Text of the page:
This is an attempt to make us less intelligent.

Taking away information makes us all dumber. Whatever upsides they feel exist from this, I dislike being made dumber.

@garbageaggro Yes, this was my question exactly. I don't play Standard; is it true that in Standard, there is always a "best deck," and that "solving" the format means determining the decklist of this best deck? Isn't that more an indictment of Wizards R&D, than of data miners?

Mathematically speaking, with enough data it should be possible to determine equilibrium metagames: for instance, one might (hypothetically) conclude that a metagame with 40% Shops, 30% Mentor, 10% Landstill, 10% Storm, and 10% Dredge is in equilibrium, so that if all Vintage players are currently using these percentages to determine their deck selection, no single player can benefit by going rogue.

However it's not clear to me 1) that this kind of analysis is actually useful in the wild, or 2) that having access to this kind of analysis is harmful or makes Magic "less interesting."

@CHA1N5 said:

Hopefully at least Matt and Ryan can/will keep participating and mining for the Premier events for us.

@diophan said:

Anyway, I assume that "if you participate in a tournament you'll be able to replay any of the matches from that event" means we are fine as long as one of us continues to play in the P9 challenges. If we're both busy we might need to recruit some help though.

Yea, that part wasn’t super clear to me. If you just have to “participate” in an event, I’m willing to chip in a couple bucks to have someone join and drop just to have “participated.” If that works, someone will probably come up with a bot and a subscription site that monitors all that crap (which they’ll then disable)

@benjamin_berry said:

If they made it public after a delay, say a month, I think it would be a better compromise.

Heck, even more than a month would be fine. Perhaps after the next premiere event so that you can’t use last month’s event data to metagame.

@lots_of_people mentioned:

This is to keep the format from getting solved/stale

I don’t think that there’s ever a best 60-card deck but there certainly gets to be points where there’s a best “deck” where there’s a best 50-55 cards. Personally, I find the meta-gaming that occurs in those remaining slots to be every bit as interesting. WotC would rather have major changes that are easier for newer players to understand.

I think this is especially true in Vintage where two “decks” might have only a handful of cards different between them but they are considered completely different decks. Take the various Vault or Workshop decks as an example.

@evouga said:

However it's not clear to me 1) that this kind of analysis is actually useful in the wild,

It’s certainly plausible that it’s useful. Actually determining whether it’s useful would require something like building a deck in a complete information vacuum and comparing its results to a deck built after examining recent decks.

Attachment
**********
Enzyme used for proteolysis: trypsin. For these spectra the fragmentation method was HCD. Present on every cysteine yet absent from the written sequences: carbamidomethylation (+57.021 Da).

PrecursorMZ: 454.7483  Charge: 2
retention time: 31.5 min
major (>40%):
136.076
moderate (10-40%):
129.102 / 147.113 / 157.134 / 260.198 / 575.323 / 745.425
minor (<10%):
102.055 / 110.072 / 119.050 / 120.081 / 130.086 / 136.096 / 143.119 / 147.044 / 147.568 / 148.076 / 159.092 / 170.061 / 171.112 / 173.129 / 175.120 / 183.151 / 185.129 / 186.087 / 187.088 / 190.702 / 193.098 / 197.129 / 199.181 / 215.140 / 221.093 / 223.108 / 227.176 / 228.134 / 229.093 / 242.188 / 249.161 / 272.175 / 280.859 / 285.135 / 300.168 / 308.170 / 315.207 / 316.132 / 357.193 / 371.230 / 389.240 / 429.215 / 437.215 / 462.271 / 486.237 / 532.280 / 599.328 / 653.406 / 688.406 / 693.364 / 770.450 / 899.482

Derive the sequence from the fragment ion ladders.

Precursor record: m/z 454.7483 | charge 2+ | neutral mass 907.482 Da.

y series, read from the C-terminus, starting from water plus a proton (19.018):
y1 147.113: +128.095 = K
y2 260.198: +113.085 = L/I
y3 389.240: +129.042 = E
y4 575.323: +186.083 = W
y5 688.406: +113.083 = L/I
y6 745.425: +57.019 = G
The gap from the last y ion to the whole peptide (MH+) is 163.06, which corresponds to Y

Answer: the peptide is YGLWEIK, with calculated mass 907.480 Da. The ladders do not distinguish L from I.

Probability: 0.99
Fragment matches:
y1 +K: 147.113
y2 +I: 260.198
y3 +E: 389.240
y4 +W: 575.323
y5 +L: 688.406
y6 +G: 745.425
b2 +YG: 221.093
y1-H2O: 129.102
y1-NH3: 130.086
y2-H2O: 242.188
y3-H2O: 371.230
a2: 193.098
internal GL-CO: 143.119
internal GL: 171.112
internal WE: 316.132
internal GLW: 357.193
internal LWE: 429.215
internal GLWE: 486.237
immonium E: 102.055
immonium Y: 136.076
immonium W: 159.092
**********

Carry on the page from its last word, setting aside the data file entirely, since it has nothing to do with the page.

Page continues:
As an example:

If I see that no one played Dredge in the last P9 event, I might be inclined to skimp a little on my Dredge hate. Another player might look at the data and determine that players are likely to skimp on Dredge hate and therefore Dredge is a good plan. Then you get the “next level” where I know that you know that I know that Dredge is underplayed!

This next bit, I’m going to take an extremely negative view, so be prepared to possibly be annoyed by the pessimism of my conclusions.

WotC has said in the past that many B&R decisions are primarily driven by tournament results. While we cannot know the precise metrics that they use with this data, an overview of the data should at least support their conclusions. Having more tournament data allows players to more accurately audit the DCI’s B&R decisions.

A few recent B&R changes (or lack thereof) across multiple formats indicate that this data-drive decision making is not the case. Rather, WotC, through their control of the DCI (a whole other thing I’m not a fan of) is attempting to sculpt formats to their vision of the formats, rather than what is “healthy” or “diverse.”

To be clear, by WotC’s own announcements or lack thereof, a spell may put 32 out of 32 possible copies in the top 8 of a major event and not be banned. But Lodestone Golem, with around half those numbers, causes “Mishra's Workshop–based decks [to] continue to be significantly overrepresented, reducing the competitive metagame.” [source]

My conclusion: At least a part of the reason for further reducing the amount of information available to players is to conceal WotC's manipulation of the formats while claiming to be data-driven.

last edited by thecravenone

Actual title of a post on the Magic website today:

HOW TO SOLVE NEW STANDARD FORMATS